“I understand the big food companies are developing a tearless onion. I think they can do it–after all, they’ve already given us tasteless bread.” –Robert Orben
(quoted on http://www.twobluebooks.com/ - where you can buy Bread Science: the Chemistry and Craft of Making Bread. Emily Buehler)
This site has a number of excellent resources. It also directs you to the following blog reviewing the above book: http://www.wildyeastblog.com/2009/05/10/bread-science-giveaway/
as well as an article touching on the same topic: http://www.newsobserver.com/2011/01/31/957315/the-secret-life-of-yeast-bread.html which offers the following explanations:
After mixing in more flour, water, yeast and salt, she transfers the sticky mass to the countertop and begins to knead: pressing the heels of her hands into the dough, folding it over, and pressing again with a rocking motion.
Invisible to the eye, an elastic network begins to form within the dough. Protein molecules in the flour called glutenin and gliadin link up during kneading to create a larger complex called gluten, Buehler explained.
Gluten is what makes bread chewy. Think bagels, or pizza crust.
During the kneading process the coiled, kinky gluten molecules cross-link into a stretchy 3-D latticework, Buehler said.
As she continues to knead, the dough is transformed from a sticky, shaggy mess into a smooth, satiny ball that is delightfully malleable; when fully kneaded and pinched between the fingers it has the consistency of ear lobes.
Buehler transfers the dough to a bowl and covers it with a towel. An hour later, the dough has doubled in size.
The powerhouses behind this transformation, she explained, are tiny microorganisms – single-celled fungi called yeasts. Too small to see with the naked eye, yeasts take in oxygen and expel carbon dioxide, just as we do when we breathe.
Enzymes in the flour break down starches into simpler sugars, which yeast and bacteria eat, Buehler said.
Given enough food, time, and a comfortable temperature, the yeasts grow and multiply, producing gas and alcohol as a byproduct through theprocess of fermentation.
“Bread is essentially yeast burps and sweat,” said Peter Reinhart, baking instructor and faculty member at Johnson & Wales University in Charlotte.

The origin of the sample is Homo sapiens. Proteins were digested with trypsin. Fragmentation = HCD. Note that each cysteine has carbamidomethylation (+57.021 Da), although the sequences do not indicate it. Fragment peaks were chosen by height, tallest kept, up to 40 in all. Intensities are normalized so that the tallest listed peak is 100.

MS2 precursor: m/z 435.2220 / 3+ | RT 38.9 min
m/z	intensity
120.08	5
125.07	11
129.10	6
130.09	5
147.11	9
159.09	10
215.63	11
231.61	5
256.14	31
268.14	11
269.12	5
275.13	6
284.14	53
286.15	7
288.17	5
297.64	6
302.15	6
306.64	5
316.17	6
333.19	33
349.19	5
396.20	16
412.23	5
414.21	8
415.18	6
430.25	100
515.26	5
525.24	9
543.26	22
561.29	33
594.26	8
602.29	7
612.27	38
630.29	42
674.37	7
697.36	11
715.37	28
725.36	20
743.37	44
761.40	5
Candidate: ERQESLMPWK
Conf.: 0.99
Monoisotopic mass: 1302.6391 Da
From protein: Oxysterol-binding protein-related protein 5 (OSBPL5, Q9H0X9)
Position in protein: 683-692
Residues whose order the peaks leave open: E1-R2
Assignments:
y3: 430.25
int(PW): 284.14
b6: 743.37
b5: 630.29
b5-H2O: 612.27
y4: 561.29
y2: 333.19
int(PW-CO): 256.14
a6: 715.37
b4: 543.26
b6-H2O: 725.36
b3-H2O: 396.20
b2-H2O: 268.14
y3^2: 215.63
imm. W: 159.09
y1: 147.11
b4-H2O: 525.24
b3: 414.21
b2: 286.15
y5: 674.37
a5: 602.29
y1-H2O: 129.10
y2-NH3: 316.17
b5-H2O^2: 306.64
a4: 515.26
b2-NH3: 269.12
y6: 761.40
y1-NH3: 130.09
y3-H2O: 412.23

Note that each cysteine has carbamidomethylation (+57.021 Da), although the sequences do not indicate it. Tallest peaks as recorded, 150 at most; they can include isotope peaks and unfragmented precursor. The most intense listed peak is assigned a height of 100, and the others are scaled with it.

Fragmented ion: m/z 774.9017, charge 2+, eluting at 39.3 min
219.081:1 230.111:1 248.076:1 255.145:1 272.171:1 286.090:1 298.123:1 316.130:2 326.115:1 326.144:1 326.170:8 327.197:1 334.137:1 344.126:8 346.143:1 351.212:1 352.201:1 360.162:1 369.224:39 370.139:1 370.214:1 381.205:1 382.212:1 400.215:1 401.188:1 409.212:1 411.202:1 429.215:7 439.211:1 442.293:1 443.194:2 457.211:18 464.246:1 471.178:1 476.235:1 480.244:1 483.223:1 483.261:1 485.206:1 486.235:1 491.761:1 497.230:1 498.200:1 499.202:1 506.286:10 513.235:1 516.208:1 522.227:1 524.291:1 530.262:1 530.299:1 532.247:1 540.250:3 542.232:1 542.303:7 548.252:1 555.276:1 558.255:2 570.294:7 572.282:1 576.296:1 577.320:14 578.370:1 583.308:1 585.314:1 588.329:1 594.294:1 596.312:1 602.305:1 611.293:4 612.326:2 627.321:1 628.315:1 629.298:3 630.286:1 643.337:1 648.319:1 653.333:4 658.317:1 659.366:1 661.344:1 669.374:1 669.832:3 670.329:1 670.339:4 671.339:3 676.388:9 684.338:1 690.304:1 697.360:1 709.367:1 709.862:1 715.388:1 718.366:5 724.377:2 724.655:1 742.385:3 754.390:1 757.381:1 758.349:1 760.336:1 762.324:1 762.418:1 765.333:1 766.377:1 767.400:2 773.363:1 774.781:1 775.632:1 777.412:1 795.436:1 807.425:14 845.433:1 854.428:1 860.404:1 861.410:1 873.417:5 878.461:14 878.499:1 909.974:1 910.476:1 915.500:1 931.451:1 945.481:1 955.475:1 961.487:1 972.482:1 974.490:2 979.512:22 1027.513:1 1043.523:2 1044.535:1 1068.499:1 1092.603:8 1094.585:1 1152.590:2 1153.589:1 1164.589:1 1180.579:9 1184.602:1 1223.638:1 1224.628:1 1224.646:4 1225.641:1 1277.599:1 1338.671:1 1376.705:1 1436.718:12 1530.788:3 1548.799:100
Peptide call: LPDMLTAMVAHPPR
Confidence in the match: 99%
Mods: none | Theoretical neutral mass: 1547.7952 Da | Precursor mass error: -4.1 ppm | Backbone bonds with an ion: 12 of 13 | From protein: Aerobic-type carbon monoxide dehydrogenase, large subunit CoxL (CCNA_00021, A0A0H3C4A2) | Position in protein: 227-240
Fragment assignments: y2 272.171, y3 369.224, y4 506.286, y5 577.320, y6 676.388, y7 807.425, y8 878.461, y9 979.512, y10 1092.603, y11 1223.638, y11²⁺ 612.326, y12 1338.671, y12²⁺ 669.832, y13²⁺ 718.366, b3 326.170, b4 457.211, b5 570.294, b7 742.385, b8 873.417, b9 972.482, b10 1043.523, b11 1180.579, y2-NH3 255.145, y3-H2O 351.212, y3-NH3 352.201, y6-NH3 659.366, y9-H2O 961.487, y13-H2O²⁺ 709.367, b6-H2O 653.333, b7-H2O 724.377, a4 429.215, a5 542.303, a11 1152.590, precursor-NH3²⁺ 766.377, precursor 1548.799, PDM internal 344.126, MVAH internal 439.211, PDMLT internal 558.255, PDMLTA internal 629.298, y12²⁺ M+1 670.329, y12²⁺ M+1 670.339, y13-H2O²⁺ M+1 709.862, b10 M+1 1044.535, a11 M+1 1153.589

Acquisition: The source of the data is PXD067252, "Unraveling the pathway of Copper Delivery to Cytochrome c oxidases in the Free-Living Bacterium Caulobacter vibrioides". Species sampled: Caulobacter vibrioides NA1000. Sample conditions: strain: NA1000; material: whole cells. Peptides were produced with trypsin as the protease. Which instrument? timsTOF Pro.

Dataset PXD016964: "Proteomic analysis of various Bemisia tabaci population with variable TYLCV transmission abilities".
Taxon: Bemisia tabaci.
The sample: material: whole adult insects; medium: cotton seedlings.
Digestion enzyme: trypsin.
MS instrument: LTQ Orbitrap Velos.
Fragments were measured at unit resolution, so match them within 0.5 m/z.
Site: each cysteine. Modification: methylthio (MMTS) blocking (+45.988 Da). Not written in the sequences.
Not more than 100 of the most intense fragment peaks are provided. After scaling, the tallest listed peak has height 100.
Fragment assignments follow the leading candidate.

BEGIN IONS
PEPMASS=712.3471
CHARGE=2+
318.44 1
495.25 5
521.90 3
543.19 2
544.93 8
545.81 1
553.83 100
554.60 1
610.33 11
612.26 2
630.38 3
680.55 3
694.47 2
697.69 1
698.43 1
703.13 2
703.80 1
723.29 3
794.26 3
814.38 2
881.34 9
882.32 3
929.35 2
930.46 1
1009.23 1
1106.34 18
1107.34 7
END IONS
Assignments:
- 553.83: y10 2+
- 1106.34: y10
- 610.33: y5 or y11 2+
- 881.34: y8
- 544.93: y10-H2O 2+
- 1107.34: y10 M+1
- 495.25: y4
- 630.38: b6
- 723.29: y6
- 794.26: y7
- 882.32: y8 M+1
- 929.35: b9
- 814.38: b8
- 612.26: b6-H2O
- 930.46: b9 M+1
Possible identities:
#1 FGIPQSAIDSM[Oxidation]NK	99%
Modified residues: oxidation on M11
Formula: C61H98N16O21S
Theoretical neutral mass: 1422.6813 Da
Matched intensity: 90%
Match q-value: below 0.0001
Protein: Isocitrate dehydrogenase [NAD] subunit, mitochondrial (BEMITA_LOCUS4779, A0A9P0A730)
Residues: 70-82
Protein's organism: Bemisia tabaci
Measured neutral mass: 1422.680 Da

The same basic process is what makes champagne bubbly and beer foamy. Although there are hundreds of different yeasts, we use the same species, Saccharomyces cerevisiae, for both baking and brewing.
“Beer is basically liquid bread; they were invented around the same time,” Reinhart said.
On the wild side
Long before we could buy yeast in the grocery store, people made bread by letting mixtures of flour and water spoil naturally.
Wild yeasts in the air and on the surface of grains make themselves at home in the flour-water mixture, producing lactic and acetic acids that give breads such as sourdough their distinctive tangy taste.
“When we use baking powder or baking soda, we’re mixing alkaline and acid to make carbon dioxide, but in a chemical way rather than a biological way,” he said.
But in yeast breads, as the dough ferments, it fills with gas and inflates from within. Millions of tiny bubbles get trapped in the gluten and expand, creating the characteristic air holes in a slice of bread.
“Some people think of it like tiny balloons,” Buehler said.
Gluten gives dough its strength and stretchability, but is also a source of gastrointestinal distress for people with celiac disease or other gluten insensitivities, Reinhart said.
Reinhart, author of “Whole Grain Breads” (Ten Speed Press, 2007) and five other books on bread-making, is now hard at work on a gluten-free baking book.
The challenge for gluten-free bakers, he explained, is to mimic the spongy texture of bread without using wheat flour.”